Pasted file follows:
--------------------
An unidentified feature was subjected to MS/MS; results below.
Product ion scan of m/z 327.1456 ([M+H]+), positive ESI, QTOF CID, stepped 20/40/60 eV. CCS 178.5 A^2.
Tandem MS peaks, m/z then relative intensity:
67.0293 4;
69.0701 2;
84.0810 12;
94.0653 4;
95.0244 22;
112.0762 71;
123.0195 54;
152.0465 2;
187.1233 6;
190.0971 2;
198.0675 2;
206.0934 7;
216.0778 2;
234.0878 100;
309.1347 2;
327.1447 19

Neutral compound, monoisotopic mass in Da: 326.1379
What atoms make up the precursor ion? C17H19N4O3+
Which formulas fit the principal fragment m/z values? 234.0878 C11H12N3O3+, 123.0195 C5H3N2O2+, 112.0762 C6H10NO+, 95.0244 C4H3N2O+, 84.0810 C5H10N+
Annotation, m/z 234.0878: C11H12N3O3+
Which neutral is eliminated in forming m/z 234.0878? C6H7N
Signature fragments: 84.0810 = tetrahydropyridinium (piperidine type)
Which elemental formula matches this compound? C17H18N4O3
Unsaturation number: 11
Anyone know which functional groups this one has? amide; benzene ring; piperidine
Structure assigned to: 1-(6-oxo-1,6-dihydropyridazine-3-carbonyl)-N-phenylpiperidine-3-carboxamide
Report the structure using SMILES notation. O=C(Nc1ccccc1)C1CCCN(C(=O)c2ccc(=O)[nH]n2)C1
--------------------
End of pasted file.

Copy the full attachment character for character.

An unidentified feature was subjected to MS/MS; results below.
Product ion scan of m/z 327.1456 ([M+H]+), positive ESI, QTOF CID, stepped 20/40/60 eV. CCS 178.5 A^2.
Tandem MS peaks, m/z then relative intensity:
67.0293 4;
69.0701 2;
84.0810 12;
94.0653 4;
95.0244 22;
112.0762 71;
123.0195 54;
152.0465 2;
187.1233 6;
190.0971 2;
198.0675 2;
206.0934 7;
216.0778 2;
234.0878 100;
309.1347 2;
327.1447 19

Neutral compound, monoisotopic mass in Da: 326.1379
What atoms make up the precursor ion? C17H19N4O3+
Which formulas fit the principal fragment m/z values? 234.0878 C11H12N3O3+, 123.0195 C5H3N2O2+, 112.0762 C6H10NO+, 95.0244 C4H3N2O+, 84.0810 C5H10N+
Annotation, m/z 234.0878: C11H12N3O3+
Which neutral is eliminated in forming m/z 234.0878? C6H7N
Signature fragments: 84.0810 = tetrahydropyridinium (piperidine type)
Which elemental formula matches this compound? C17H18N4O3
Unsaturation number: 11
Anyone know which functional groups this one has? amide; benzene ring; piperidine
Structure assigned to: 1-(6-oxo-1,6-dihydropyridazine-3-carbonyl)-N-phenylpiperidine-3-carboxamide
Report the structure using SMILES notation. O=C(Nc1ccccc1)C1CCCN(C(=O)c2ccc(=O)[nH]n2)C1